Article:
WELLINGTON: New Zealand’s gross domestic product (GDP) posted 0.5-percent rise in the March 2017 quarter, taking New Zealand’s growth rate for the year to 3 percent, New Zealand’s statistics department Stats NZ said.
The size of the economy in current prices being 265 billion NZ dollars (191.3 billion U.S. dollars), Stats NZ said, adding that GDP per capita decreased 0.1 percent, following a 0.2 percent fall in the December 2016 quarter.
The 0.5-percent rise followed an increase of 0.4 percent in the December 2016 quarter, it said.
“Much lower building activity combined with mixed results for the service sector took the shine off higher dairy production and saw a second quarter of moderate overall GDP growth,” national accounts senior manager Gary Dunnet said in a statement.
At an industry level, 11 out of 16 industries increased this quarter, with agriculture and retail trade having the biggest increases, while construction was significantly down, Dunnet said.
Agriculture grew 4.3 percent due to higher milk production. This flowed through to higher dairy product manufacturing, which contributed to the overall rise in food, beverage, and tobacco product manufacturing. Dairy exports fell 11 percent in the March 2017 quarter, resulting in a build-up in dairy inventories, according to the statement.
Construction fell 2.1 percent, with all building sectors showing a fall. Non-residential building construction, declining from a recent peak, was the key driver. This was also reflected with falling investment in both residential and non-residential building construction, it said.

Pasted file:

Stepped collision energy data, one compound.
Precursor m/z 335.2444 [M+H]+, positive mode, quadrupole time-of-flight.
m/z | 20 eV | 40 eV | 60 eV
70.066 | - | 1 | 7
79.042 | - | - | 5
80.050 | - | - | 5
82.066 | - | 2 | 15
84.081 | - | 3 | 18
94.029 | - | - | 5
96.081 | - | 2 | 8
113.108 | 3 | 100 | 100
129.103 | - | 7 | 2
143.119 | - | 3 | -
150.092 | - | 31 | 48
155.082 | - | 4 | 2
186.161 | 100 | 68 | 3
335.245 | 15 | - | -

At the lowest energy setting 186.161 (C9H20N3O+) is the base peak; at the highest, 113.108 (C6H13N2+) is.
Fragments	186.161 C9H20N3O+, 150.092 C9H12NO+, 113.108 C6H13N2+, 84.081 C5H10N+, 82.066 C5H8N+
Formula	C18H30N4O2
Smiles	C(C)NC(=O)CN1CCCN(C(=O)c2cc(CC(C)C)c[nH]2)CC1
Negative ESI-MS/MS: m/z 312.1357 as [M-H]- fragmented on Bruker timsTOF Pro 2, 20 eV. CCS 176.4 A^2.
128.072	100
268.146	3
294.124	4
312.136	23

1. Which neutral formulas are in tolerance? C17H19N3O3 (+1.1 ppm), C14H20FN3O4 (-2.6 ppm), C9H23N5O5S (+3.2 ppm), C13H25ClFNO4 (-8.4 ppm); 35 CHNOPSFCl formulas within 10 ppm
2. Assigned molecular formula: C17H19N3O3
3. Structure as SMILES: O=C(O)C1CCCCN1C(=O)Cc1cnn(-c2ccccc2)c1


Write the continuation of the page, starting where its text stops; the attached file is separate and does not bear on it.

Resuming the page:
Overall investment was up despite lower building activity and less investment in transport equipment. Investment in plant, machinery and equipment has been the strongest in almost seven years, reflecting higher domestic production and greater imports of machinery, according to Stats NZ.
Activity in the service industries was mixed, up 0.4 percent over the March 2017 quarter. The main driver of growth was retail trade and accommodation. In contrast, transport, postal, and warehousing; and rental hiring and real-estate services were down, the release said.
Household spending bounced back this quarter, up 1.3 percent, reflecting strong growth in retail trade. This rise contributed to an annual growth rate of 4.7 percent, the largest increase in household spending in over a decade, it said.
Net exports were down. Exports of goods and services fell 0.4 percent, while imports of goods and services increased 1.3 percent, it said.
Finance Minister Steven Joyce said that the GDP figures are a reminder of the importance of focusing on policies that create and sustain economic growth.
“Moderate GDP growth over the last six months is a reminder that every economic gain is hard-won in what is still a challenging international environment,” Joyce said in a statement.
“The government will continue to take the right steps to encourage businesses to invest and grow more jobs for New Zealanders,” he said.